As the weather begins to slowly thaw after a seemingly never-ending winter, we are enticed by the thought of longer evenings and lounging in the sun but also daunted by the prospect of showing some skin.
Swimsuits, shorts and skimpy shirts all provide their own individual threat as society dictates that jeans and a jumper are no longer acceptable when the sun starts shining. However, there may be some of us who have been a little more reluctant to shed the few extra pounds from Christmas that we insisted on keeping “just in case” the weather didn’t improve. If that’s you, where do you start when considering getting into shape for summer?
There’s no time like the present
Guardian blogger Catherine Phipps believes that dieting in January in line with New Year resolutions are doomed to fail. A combination of cold weather, comfort food and Christmas left overs are a recipe for disaster when slimming early in the year – no one wants to snack on a salad when it’s below freezing and there’s a stew on the stove.
Therefore starting now may be the best opportunity to consider slimming down to squeeze into your summer attire, but it can be difficult to know where to start.
Dieting may seem like a rather recent revelation, but looking back through the history books we have been taking tips on our eating habits as early as Luigi Cornaro’s The Art of Living Long, which was originally written in 1558.
Since then the fad diet has come on in leaps and bounds, with some more successful than others. For example, the cabbage soup diet gained huge popularity in the 1950’s and is still used today despite the diet plan seeming nothing more than a recipe for wind, rather than weight loss. However eating plans such the Atkins diet and the recent 5:2 diet, where you are encouraged to eat normally for 5 days of the week and fast for 2, have proved to be more successful with those hoping to slim down.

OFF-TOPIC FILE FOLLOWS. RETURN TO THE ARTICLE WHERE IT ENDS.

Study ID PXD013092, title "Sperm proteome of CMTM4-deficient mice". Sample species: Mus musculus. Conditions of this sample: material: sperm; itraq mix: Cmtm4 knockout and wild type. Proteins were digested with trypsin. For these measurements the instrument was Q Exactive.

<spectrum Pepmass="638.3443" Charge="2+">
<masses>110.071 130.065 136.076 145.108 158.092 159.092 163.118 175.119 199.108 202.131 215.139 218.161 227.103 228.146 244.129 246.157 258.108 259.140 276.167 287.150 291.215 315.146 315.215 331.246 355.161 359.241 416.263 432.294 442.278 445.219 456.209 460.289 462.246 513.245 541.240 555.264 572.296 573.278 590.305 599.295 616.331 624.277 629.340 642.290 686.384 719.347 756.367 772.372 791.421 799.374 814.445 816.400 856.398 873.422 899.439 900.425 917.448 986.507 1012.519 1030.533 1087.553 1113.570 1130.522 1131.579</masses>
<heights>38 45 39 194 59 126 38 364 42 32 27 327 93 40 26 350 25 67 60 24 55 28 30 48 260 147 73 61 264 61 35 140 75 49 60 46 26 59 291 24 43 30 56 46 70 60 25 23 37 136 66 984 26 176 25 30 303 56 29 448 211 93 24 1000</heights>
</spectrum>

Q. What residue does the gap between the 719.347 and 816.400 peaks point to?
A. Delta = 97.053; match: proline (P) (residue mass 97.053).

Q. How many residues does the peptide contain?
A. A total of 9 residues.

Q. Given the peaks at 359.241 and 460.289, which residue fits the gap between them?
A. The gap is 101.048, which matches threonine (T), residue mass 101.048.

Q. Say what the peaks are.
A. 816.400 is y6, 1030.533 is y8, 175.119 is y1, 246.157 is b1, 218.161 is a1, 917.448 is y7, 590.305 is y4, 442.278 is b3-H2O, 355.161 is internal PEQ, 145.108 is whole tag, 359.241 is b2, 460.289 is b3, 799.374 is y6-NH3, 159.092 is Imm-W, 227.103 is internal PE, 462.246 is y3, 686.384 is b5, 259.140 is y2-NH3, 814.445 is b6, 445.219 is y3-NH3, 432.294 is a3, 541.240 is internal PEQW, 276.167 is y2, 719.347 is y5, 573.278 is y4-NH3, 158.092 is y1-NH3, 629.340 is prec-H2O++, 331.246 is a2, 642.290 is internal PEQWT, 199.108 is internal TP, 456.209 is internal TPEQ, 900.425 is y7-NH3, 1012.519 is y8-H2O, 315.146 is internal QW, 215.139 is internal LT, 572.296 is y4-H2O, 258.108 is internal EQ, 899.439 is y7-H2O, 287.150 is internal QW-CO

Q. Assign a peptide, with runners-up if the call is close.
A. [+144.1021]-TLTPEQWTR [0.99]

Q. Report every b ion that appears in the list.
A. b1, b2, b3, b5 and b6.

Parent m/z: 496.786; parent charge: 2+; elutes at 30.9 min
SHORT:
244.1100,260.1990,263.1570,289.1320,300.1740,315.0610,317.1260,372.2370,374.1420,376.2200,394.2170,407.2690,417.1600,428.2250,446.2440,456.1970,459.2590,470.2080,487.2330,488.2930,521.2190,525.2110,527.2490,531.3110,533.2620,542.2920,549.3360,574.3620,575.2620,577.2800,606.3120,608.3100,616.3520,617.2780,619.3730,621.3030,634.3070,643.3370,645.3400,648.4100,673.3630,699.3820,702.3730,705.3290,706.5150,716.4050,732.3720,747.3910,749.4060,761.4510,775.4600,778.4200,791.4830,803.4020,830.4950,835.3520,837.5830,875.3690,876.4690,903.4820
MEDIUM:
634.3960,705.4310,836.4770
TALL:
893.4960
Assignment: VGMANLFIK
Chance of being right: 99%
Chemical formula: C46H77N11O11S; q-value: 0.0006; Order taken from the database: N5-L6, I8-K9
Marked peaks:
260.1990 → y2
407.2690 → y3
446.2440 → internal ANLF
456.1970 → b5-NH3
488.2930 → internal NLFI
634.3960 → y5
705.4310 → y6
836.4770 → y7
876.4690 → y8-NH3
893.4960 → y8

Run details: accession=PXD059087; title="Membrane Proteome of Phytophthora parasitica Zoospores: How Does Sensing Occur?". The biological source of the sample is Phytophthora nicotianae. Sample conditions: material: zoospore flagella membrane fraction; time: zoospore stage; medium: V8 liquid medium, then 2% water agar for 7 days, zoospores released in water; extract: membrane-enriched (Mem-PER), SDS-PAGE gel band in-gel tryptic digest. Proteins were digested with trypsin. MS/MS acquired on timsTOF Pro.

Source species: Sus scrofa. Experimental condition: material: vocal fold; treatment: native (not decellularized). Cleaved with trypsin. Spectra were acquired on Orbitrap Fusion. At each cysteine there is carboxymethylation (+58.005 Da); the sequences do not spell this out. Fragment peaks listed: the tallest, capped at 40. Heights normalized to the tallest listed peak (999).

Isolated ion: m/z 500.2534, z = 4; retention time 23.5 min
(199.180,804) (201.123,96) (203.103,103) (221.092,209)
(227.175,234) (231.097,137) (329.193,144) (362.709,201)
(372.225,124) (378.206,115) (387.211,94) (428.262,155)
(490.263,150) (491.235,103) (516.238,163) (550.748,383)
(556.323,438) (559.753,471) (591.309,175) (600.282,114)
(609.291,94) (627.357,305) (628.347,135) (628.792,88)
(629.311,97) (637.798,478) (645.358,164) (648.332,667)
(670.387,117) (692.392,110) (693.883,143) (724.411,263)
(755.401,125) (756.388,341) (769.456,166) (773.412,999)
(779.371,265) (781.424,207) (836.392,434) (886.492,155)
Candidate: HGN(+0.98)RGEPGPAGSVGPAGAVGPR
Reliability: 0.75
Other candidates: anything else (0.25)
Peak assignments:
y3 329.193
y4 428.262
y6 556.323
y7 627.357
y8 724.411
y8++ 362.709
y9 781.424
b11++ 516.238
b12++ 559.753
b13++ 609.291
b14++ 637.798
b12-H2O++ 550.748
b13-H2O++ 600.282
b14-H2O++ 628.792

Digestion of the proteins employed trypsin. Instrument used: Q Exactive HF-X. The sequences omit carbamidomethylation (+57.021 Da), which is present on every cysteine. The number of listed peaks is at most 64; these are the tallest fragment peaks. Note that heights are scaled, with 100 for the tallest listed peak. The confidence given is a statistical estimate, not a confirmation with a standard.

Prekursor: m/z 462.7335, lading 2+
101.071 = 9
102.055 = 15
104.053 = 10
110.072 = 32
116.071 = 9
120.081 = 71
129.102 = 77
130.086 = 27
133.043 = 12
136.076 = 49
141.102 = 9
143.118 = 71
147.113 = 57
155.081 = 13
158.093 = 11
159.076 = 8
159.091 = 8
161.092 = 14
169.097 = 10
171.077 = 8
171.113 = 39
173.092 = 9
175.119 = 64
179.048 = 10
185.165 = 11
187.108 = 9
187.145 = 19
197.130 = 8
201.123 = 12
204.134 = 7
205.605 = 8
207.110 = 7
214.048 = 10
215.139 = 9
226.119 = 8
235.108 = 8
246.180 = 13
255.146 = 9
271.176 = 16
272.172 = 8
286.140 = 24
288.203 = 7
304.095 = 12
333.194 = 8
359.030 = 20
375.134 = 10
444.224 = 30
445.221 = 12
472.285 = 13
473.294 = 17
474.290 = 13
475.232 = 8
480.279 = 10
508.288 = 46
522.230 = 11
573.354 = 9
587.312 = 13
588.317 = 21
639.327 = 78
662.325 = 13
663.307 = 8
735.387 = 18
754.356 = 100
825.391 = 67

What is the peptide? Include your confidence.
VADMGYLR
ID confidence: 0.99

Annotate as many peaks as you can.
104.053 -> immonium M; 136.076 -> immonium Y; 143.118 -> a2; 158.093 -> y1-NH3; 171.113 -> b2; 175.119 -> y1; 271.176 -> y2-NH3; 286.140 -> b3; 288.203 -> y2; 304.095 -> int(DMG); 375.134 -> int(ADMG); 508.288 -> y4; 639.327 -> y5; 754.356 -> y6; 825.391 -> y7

However as fad diets often promise great results in a short space of time, it can often be too good to be true. A survey by the British Dietetic Association found that a third of people ended up heavier than their original weight after their diet. The Boots Web MD states that this could be because making a sudden change in your eating pattern can result in quick weight loss followed by rebound weight gain as soon as your start eating normally again. Therefore instilling a healthy eating and exercise regime for the long term is the first step towards steadily losing weight.
Preparing a long term plan
As healthy eating and regular exercise are the best steps to take towards slimming down but perhaps not the quickest, there are supplements available to help speed the process along. For example, adding creatine or whey protein to your workout routine can exaggerate the effects of exercise.
Creatine is an amino acid that occurs naturally in the body, but supplements can be used to increase your energy during short bursts of high intensity exercise, which therefore allows you to train for longer to build more muscle or tone. Protein is what the body uses to repair and build muscle during and after exertion, and using a whey protein supplement increases your body’s ability to do this.
A healthy diet is considered one that consists of a variety of fruit and vegetables, starchy wholegrain foods, and small amounts of dairy and meat products. Foods that are high in fat and sugar should be limited, and vegetarians should investigate alternatives to ensure that they are receiving the proper levels of nutrients that traditionally come from meat. Drinking plenty of water is also essential to maintain a healthy diet and aid weight loss.
Amy Fry writes about different topics and industries including weight loss and mental health. Following these lifestyle changes should not only help to make you look good, but feel great too.